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Lanzhou La Mian (Lanzhou Stretched Noodles 兰州拉面)

What is it?
Lanzhou la mian originates from Lanzhou, Gansu, where an Islamic ethnic minority called the Hui live. Their religious belief means no pork (setting it apart from other Chinese cuisine where that meat is a staple ingredient). The emphasis instead is on beef and mutton. La mian, meanwhile, means hand-pulled noodle. So Lanzhou-style la mian usually implies a bowl of freshly made noodles served with beef or mutton in a clear beef broth (most restaurants will also add radish, a spoonful of chili oil, and a handful of coriander).

Why is it famous?
To make Lanzhou-styled noodles, the dough is worked very aggressively. Usually a young man is hired for the job, to pull the dough in straight, rapid tugs with little twisting. Some of the noodle-pullers slam the dough against their prep boards to ensure even stretching and a uniform thickness. Flour is added to dust down the strands and prevent them from sticking.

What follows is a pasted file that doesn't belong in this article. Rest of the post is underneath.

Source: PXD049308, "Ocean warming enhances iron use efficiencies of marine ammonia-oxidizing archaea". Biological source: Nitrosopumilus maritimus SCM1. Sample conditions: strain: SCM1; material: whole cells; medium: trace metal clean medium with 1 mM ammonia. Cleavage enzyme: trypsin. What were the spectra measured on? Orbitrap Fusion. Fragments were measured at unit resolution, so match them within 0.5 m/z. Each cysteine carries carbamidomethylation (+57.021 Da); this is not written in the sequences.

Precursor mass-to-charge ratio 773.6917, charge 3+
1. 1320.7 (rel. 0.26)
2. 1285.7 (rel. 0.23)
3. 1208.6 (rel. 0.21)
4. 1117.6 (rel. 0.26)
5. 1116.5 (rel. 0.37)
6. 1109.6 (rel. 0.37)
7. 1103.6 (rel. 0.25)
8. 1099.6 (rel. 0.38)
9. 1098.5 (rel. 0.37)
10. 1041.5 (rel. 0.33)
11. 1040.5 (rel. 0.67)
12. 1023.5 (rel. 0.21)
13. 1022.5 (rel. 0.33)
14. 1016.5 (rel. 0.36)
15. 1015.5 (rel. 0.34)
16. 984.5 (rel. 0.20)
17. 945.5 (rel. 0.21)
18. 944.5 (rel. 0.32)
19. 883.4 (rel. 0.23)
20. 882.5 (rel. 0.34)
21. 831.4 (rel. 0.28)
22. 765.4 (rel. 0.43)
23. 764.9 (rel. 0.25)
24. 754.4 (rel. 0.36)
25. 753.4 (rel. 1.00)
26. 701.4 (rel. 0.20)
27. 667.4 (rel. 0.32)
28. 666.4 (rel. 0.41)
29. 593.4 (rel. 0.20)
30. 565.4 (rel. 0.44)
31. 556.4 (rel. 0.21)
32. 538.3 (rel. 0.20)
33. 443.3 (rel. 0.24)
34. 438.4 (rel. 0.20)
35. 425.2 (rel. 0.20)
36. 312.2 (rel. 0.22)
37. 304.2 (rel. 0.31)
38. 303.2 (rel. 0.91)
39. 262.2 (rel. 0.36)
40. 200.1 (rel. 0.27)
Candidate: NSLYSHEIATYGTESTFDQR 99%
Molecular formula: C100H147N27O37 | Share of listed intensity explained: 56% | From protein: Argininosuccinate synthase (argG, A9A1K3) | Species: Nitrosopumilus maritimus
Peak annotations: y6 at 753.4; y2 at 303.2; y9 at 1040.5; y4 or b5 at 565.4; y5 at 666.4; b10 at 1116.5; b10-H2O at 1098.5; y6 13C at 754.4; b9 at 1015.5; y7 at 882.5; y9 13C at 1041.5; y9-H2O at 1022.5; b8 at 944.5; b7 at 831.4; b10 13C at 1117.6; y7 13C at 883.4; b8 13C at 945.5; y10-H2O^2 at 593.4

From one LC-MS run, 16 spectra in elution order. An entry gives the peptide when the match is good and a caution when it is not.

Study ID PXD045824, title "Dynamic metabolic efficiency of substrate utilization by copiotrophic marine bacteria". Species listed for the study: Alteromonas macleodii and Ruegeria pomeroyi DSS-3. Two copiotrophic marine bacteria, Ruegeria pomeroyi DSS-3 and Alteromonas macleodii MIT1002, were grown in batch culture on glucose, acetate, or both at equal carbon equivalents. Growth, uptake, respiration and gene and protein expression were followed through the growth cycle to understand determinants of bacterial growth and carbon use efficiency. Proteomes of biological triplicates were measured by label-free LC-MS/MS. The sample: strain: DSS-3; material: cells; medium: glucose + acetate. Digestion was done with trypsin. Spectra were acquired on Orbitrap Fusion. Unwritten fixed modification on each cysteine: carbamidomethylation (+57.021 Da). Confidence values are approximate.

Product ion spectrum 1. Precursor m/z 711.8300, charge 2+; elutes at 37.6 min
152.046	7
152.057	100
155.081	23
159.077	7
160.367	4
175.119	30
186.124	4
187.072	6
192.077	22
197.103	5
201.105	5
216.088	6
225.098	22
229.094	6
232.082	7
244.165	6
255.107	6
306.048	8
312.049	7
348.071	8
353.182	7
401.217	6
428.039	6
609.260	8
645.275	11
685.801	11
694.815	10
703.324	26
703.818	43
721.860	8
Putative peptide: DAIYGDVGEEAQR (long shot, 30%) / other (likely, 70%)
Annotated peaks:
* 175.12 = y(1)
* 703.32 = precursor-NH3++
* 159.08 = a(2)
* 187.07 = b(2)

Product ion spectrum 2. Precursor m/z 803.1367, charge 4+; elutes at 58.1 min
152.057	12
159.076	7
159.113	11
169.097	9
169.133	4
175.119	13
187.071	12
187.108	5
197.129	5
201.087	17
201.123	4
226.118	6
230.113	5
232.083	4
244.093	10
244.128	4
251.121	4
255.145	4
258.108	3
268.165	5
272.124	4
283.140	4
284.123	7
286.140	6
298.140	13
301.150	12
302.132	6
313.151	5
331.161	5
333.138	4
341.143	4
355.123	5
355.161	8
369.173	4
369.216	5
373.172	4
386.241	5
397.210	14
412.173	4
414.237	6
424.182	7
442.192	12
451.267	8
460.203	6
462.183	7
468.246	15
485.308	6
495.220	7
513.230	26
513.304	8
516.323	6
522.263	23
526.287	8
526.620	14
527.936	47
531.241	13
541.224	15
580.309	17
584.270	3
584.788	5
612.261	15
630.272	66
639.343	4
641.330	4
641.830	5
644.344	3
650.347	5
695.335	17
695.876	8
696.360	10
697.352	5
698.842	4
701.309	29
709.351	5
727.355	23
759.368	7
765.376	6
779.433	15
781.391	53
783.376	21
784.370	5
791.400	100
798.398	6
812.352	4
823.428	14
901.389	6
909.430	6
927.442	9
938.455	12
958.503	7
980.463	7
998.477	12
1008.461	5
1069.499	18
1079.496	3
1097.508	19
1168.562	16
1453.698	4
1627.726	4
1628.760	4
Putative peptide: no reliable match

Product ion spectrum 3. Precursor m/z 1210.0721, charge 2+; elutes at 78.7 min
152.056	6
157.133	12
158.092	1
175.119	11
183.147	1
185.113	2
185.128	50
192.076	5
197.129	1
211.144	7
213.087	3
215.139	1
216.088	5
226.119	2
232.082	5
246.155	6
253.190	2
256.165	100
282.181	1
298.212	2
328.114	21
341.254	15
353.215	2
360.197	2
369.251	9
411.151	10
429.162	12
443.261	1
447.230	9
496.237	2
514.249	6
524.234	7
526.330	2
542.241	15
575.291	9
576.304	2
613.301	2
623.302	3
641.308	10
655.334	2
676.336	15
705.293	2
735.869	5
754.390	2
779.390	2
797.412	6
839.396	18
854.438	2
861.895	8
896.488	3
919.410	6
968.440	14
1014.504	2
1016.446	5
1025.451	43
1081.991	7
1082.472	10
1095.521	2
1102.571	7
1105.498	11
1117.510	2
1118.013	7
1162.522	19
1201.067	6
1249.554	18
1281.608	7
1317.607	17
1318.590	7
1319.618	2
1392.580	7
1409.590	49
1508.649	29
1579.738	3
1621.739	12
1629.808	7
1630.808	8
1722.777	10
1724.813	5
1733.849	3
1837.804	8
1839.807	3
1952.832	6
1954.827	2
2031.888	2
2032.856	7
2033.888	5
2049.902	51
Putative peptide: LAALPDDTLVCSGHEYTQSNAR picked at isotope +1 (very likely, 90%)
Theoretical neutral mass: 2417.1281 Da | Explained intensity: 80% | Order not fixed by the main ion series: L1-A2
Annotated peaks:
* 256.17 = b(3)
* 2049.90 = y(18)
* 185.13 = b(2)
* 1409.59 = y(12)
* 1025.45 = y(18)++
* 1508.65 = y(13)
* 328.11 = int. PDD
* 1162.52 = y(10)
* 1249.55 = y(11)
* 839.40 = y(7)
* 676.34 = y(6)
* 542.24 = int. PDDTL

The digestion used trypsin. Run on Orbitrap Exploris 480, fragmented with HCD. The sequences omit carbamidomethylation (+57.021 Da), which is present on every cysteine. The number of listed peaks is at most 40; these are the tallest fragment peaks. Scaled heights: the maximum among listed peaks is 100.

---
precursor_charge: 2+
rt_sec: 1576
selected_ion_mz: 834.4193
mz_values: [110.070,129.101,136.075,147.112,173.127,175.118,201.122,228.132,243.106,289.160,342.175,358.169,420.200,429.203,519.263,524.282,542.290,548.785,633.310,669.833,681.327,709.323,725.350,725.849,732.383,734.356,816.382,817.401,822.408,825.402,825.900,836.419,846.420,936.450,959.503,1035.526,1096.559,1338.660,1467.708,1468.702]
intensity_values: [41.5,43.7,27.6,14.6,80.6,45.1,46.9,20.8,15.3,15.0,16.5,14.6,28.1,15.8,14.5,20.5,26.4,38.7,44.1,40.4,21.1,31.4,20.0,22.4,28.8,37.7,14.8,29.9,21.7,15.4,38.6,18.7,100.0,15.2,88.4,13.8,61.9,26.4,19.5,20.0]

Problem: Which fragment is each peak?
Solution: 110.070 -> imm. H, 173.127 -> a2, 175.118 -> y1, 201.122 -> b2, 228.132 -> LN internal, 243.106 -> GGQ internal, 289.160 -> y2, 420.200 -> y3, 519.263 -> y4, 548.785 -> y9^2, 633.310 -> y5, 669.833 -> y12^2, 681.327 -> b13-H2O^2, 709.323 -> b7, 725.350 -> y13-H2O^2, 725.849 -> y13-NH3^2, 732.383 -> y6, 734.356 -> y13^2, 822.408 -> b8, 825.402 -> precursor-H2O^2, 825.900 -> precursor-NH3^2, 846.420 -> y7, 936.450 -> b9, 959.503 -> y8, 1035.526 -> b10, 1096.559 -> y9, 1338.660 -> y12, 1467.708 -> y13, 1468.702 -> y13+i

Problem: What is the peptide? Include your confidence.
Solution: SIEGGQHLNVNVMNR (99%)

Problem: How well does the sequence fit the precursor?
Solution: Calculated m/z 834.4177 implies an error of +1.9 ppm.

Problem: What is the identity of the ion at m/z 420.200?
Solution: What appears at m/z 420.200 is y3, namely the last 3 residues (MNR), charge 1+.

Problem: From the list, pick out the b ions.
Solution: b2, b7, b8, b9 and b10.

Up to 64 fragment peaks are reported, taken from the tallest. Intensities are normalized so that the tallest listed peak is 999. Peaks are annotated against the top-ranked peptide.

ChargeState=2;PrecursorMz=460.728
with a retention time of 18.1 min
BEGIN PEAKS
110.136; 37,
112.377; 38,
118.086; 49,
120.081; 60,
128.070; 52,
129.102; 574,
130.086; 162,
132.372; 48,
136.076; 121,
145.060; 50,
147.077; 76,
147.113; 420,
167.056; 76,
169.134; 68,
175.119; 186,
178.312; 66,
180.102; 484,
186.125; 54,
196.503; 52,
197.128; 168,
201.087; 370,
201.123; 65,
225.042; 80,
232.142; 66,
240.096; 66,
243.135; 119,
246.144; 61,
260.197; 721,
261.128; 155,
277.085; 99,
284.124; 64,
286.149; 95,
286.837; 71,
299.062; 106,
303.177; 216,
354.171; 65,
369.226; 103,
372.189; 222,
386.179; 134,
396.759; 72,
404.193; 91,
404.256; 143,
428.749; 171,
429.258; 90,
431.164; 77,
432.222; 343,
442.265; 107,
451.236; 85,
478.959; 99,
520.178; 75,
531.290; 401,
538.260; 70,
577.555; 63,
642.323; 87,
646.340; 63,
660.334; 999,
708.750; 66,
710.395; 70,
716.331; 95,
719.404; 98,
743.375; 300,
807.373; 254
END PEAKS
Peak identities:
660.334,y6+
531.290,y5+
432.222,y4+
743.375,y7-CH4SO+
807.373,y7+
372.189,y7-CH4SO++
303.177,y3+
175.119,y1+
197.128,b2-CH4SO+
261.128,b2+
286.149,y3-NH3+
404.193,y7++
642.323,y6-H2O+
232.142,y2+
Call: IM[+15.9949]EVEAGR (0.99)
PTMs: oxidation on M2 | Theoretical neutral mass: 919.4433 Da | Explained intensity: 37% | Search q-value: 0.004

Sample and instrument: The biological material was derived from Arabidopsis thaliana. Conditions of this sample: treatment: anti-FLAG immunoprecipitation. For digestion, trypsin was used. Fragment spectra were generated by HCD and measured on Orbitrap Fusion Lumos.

Lanzhou is also famous for niang pi, which is a type of thick and springy noodles that’s made (tediously) by separating the gluten from the wheat flour. The noodles is mixed with shredded cucumber and carrots in a sauce that is mainly made from sesame paste, soy sauce and a lot of chilli.

Where to eat it?
If you are in Lanzhou, be sure to check out the city’s most popular la mian joint, Mazilu. The restaurant is famous for its beef noodles (in fact, it’s also the only item on the menu that can be ordered there).

Address: 86, Dazhong Alley, Lanzhou, Gansu; Tel: 86-93-1845-0505. The restaurant is open from early: noodles are also eaten for breakfast. Dongfang Palace is a chain in Beijing that specialises in Lanzhou cuisine. One of the locations in the capital city: 2/F West Wing within Longfor Paradise Walk (a shopping mall) on Chaoyang North Road, Beijing; Tel: 86-10-5367-0605.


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